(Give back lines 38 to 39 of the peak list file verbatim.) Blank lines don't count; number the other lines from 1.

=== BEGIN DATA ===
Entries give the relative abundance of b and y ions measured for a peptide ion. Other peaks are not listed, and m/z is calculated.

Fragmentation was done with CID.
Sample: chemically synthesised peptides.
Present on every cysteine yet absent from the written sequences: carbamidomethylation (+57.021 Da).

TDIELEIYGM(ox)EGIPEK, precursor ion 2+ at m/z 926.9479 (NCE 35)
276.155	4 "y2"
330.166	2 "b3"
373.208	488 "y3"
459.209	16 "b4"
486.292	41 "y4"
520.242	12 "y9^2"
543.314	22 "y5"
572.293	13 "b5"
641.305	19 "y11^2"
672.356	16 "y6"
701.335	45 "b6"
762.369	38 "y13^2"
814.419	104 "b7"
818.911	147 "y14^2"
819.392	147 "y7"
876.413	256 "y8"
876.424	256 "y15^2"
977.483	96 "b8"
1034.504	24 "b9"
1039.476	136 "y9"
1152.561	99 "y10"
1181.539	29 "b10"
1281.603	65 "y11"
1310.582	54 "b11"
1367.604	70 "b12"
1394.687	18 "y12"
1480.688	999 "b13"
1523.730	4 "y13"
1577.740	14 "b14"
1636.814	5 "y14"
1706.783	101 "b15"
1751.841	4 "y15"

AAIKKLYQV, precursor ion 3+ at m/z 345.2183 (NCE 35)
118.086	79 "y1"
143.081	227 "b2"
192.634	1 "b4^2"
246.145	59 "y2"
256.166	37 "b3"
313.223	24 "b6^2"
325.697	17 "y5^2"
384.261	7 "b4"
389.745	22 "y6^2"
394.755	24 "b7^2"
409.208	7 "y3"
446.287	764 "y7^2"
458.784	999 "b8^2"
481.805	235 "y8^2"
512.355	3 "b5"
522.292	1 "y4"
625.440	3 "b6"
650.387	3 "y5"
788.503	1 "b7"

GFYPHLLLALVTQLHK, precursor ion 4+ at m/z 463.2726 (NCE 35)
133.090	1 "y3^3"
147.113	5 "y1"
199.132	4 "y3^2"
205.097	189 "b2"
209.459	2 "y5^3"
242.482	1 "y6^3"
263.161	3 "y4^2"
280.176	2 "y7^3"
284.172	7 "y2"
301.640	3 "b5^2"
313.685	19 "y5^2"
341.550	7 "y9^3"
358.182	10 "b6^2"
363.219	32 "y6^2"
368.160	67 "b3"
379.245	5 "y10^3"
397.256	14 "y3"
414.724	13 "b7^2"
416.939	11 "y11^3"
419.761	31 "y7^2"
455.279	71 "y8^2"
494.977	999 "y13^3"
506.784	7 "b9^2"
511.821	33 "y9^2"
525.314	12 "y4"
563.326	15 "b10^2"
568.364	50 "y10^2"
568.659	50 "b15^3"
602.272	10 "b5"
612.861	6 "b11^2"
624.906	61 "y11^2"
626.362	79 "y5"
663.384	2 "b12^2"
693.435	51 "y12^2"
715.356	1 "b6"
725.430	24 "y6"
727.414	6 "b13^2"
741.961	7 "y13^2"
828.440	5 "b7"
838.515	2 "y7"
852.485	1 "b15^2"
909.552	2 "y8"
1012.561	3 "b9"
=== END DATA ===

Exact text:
AAIKKLYQV, precursor ion 3+ at m/z 345.2183 (NCE 35)
118.086	79 "y1"